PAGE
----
Joe Root believes the likely ban on saliva to shine the ball as cricket resumes post coronavirus could increase the skills of his bowlers.
The ICC’s cricketing committee has recommended prohibiting saliva being used due to an “elevated risk of transmission” amid the pandemic, although the application of sweat will still be allowed as bowlers look to generate swing.
Speaking to Sky Sports, England captain Root – whose side hope to begin a behind-closed-doors Test series against West Indies in July – said: “It could work in our favour and up skill levels. Not having the assistance that you might normally have means your accuracy has to improve.
“Guys will have to find another way to get something out of the surface, whether that’s a bit more effort, changing angles on the crease, using the wobble seam they might not have in their locker.
“It could develop our bowlers in a four or five-week period.”
Root was speaking during a Sky Sports watchalong of Stuart Broad’s 8-15 against Australia at Trent Bridge in 2015, when England shot out their opponents for just 60.
When asked by Broad whether he thinks reverse swing could dominate the impending Test summer, Root added: “It could be what we aim for – I guess it depends on the weather.
“We have been blessed with beautiful weather in the last month or so, so if we get that when we get back to playing, the squares are very dry and the surfaces are abrasive, that comes into it.
“We have had summers before where that’s been the case, so it will be interesting to see.”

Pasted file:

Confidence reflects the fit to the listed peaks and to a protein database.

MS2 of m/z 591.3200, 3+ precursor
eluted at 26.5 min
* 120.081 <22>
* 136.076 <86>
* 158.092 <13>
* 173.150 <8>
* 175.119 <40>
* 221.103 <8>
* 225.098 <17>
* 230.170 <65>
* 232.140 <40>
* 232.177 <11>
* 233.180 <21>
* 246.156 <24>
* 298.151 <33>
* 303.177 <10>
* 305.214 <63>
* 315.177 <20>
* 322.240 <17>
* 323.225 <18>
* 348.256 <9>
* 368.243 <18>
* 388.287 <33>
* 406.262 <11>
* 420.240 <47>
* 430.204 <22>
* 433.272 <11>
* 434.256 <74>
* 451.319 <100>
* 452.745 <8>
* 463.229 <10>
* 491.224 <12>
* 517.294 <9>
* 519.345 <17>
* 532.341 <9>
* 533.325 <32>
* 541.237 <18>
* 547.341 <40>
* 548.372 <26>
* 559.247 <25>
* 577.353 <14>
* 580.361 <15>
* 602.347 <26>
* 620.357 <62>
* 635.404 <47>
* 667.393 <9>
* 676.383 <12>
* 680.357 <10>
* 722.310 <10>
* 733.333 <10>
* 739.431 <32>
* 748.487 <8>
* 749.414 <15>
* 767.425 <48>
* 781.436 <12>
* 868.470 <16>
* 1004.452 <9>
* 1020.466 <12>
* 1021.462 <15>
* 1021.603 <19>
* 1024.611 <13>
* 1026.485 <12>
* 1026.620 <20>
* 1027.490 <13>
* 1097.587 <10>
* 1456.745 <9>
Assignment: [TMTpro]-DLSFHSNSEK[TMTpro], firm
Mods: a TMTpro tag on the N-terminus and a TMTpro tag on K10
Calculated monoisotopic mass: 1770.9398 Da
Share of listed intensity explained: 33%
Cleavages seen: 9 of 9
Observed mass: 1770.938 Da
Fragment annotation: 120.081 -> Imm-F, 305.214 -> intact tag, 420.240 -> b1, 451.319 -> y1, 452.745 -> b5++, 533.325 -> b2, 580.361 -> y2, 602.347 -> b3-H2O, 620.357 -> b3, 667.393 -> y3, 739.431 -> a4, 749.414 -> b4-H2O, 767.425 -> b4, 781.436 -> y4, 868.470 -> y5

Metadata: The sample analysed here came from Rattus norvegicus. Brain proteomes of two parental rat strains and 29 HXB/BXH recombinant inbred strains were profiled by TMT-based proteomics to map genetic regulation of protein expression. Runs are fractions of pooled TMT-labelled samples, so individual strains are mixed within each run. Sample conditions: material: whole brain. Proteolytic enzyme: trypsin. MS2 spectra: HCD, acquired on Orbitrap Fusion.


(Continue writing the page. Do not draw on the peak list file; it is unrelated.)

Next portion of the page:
Root and Broad also discussed their training programmes ahead of England’s planned return to action in July.
Broad has begun individual bowling, while Root and England’s batsmen are due to head back into the nets in early June – though both are determined not to burn themselves out in practice.
“I have bowled 12 overs so far and felt really good,” said Broad. “The key is not to get too excited, too competitive early and push too much. Let the body naturally get used to bowling again.
“I have three sessions next week of six or seven overs and then my workloads will get up to where I am comfortable bowling at a batsman.
“You don’t want to bowl at a batsman too early as that’s when you will try and bowl with full force and be under more pressure.
“We are all in the same boat. It’s not like any team is going to come in with loads more or loads less preparation. It will be an even playing field.”
Root added: “I think it’s right that the bowlers have a bit longer with the workload they need to get through them ready for the start of the season – so that injury is not a factor and their bodies are tuned back into the work that needs to be done in a Test match.
“It will be nice to feel bat on ball again and hopefully get used to middling a few. Then it will be gradually building things up and then eventually coming together as a squad and facing bowlers.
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